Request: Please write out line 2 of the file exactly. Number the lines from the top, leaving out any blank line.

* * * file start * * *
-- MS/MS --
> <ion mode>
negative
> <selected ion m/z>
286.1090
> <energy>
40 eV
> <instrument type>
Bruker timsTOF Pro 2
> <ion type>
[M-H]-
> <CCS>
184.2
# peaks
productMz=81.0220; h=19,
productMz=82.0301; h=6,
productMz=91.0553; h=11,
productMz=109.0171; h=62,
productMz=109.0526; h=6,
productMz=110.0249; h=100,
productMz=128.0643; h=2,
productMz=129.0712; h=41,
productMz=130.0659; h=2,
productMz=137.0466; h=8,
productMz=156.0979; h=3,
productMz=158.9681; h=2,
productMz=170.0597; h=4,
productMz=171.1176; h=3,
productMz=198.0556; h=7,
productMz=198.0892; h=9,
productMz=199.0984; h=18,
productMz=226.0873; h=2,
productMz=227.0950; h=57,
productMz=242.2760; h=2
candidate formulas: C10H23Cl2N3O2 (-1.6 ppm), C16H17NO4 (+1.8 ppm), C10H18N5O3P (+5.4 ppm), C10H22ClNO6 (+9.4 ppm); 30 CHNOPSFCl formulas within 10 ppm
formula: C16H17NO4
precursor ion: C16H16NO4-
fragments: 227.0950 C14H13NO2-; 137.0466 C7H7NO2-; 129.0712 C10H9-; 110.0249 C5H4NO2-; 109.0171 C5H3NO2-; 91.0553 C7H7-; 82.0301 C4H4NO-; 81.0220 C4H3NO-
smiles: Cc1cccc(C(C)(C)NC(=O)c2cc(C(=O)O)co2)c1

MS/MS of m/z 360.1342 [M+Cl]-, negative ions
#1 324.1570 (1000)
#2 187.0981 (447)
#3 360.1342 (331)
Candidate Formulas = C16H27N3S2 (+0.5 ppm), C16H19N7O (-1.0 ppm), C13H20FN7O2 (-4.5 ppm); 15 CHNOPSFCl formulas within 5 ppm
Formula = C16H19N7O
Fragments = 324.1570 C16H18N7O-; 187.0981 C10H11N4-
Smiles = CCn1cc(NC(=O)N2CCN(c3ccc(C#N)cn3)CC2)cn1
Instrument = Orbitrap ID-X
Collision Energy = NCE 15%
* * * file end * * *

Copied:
> <ion mode>